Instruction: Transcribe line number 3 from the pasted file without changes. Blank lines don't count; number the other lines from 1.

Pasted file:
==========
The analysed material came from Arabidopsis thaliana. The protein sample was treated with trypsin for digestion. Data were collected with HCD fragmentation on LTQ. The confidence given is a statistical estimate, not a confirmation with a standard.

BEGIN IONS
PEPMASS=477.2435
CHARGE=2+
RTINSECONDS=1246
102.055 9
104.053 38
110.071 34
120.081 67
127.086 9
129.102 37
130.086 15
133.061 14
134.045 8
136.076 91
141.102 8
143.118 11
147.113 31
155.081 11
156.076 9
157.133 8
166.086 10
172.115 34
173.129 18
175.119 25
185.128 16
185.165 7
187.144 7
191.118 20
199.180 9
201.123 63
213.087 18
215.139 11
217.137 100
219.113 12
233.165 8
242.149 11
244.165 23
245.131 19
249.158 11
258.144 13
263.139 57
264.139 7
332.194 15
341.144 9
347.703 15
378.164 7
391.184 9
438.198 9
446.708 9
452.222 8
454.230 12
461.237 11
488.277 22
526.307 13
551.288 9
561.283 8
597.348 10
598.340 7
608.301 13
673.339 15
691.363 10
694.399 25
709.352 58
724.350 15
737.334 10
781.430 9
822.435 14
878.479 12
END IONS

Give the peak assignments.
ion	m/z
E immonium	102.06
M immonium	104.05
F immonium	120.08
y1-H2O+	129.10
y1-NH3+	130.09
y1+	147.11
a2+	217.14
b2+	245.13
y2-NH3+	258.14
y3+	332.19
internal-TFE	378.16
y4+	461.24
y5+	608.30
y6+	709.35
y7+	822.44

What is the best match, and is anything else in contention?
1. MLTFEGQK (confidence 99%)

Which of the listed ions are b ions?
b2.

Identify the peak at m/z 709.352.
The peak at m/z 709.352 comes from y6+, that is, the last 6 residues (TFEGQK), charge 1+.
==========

PEPMASS=477.2435